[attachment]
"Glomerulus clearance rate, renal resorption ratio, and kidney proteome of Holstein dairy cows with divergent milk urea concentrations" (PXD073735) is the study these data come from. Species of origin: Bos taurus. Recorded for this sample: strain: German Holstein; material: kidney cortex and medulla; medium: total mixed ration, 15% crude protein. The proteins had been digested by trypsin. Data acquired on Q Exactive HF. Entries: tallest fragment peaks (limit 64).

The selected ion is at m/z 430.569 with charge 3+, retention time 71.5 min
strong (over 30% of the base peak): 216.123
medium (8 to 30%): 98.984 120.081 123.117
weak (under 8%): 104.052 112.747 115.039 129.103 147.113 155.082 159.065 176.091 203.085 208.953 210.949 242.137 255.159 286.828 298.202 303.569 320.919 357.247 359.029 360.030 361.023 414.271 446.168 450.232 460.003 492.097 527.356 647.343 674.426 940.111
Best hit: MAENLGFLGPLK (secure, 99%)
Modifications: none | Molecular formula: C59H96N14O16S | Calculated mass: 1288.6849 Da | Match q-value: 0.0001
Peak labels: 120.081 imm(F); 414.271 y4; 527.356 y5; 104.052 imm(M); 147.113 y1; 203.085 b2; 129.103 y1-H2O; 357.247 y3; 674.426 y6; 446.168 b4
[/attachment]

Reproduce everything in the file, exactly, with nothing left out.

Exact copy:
"Glomerulus clearance rate, renal resorption ratio, and kidney proteome of Holstein dairy cows with divergent milk urea concentrations" (PXD073735) is the study these data come from. Species of origin: Bos taurus. Recorded for this sample: strain: German Holstein; material: kidney cortex and medulla; medium: total mixed ration, 15% crude protein. The proteins had been digested by trypsin. Data acquired on Q Exactive HF. Entries: tallest fragment peaks (limit 64).

The selected ion is at m/z 430.569 with charge 3+, retention time 71.5 min
strong (over 30% of the base peak): 216.123
medium (8 to 30%): 98.984 120.081 123.117
weak (under 8%): 104.052 112.747 115.039 129.103 147.113 155.082 159.065 176.091 203.085 208.953 210.949 242.137 255.159 286.828 298.202 303.569 320.919 357.247 359.029 360.030 361.023 414.271 446.168 450.232 460.003 492.097 527.356 647.343 674.426 940.111
Best hit: MAENLGFLGPLK (secure, 99%)
Modifications: none | Molecular formula: C59H96N14O16S | Calculated mass: 1288.6849 Da | Match q-value: 0.0001
Peak labels: 120.081 imm(F); 414.271 y4; 527.356 y5; 104.052 imm(M); 147.113 y1; 203.085 b2; 129.103 y1-H2O; 357.247 y3; 674.426 y6; 446.168 b4